Are We Measuring Inequality the Wrong Way?

December 9, 2019

Originally published on Economics from the Top Down. In a recent blog post called “How Not to Measure Inequality”, the anthropologist Jason Hickel argues that economists measure inequality the wrong way. Hickel thinks that standard measures of inequality (such as the Gini index), underestimate global disparities. The problem, according to Hickel, is that economists measure … Read More

Call For Papers: Energy, Institutions and Society

November 29, 2019

Originally published on Economics from the Top Down. I’ve been asked to create panels for the upcoming International Conference on Thermodynamics 2.0. The conference aims to bring natural and social sciences closer. It will take place at Worcester Polytechnic Institute, Massachusetts, USA from June 22-24, 2020. I’m calling the panel(s) Energy, Institutions and Society. I’m … Read More

2019/02.1: Fix, ‘How the Rich are Different: Hierarchical Power as the Basis of Income Size and Class’

November 29, 2019

This paper investigates a new approach to understanding personal and functional income distribution. I propose that hierarchical power — the command of subordinates in a hierarchy — is what distinguishes the rich from the poor and capitalists from workers. Specifically, I hypothesize that individual income increases with hierarchical power, as does the share of individual … Read More

The Allure of Marxism … And Why It’s a Mistake

November 26, 2019

Originally published on Economics from the Top Down. Karl Marx is probably the most important social scientist in history. But while his influence is beyond compare, Marx’s legacy is, in many ways, disastrous. Few thinkers have inspired so many people to commit crimes against humanity. Think of Stalinist gulags. Think of the Ukrainian famine of … Read More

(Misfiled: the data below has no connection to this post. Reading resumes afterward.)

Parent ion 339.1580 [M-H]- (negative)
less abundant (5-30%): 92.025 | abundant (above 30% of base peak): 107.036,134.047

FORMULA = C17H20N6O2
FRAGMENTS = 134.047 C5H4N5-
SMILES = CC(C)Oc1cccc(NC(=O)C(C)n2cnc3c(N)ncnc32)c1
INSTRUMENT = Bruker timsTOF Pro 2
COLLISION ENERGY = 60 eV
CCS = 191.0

As it Dies, We Talk About the ‘Free Market’ More

November 18, 2019

Originally published on Economics from the Top Down. In The Growth of Hierarchy and the Death of the Free Market, I argued that economic development involves killing the free market. What was the evidence? As energy use increases, so does the relative number of managers. This growth of managers, I argued, indicates that economic development … Read More

2019/04: Hager and Baines, ‘Jurisdictional Tax Rates: How the Corporate Tax System Fuels Concentration and Inequality’

November 14, 2019

ABSTRACT Corporate concentration in the United States has been on the rise in recent years, sparking a heated debate about its causes, consequences, and potential remedies. In this study, we examine a facet of public policy that has been largely neglected in current debates about concentration: corporate tax policy. As part of our analysis we … Read More

Can A Service Transition Save the Planet?

November 12, 2019

Originally published on Economics from the Top Down. Let’s talk sustainability. Unless you’re an anti-science crank, you probably agree that we’ve got a problem with carbon emissions. We need to drastically cut emissions to avoid catastrophic climate change. On this we should all agree. The question that’s open for debate is how to cut emissions. … Read More

Where’s the Barefoot Revolution in Economics?

November 6, 2019

Originally published on Economics from the Top Down. Yesterday I was reminded of what got me interested in economics. I’ll preface this by saying that I make my living as a substitute teacher in Toronto. It’s not glamorous, but it pays the bills. It gives me time to do research from outside academia. When I’m … Read More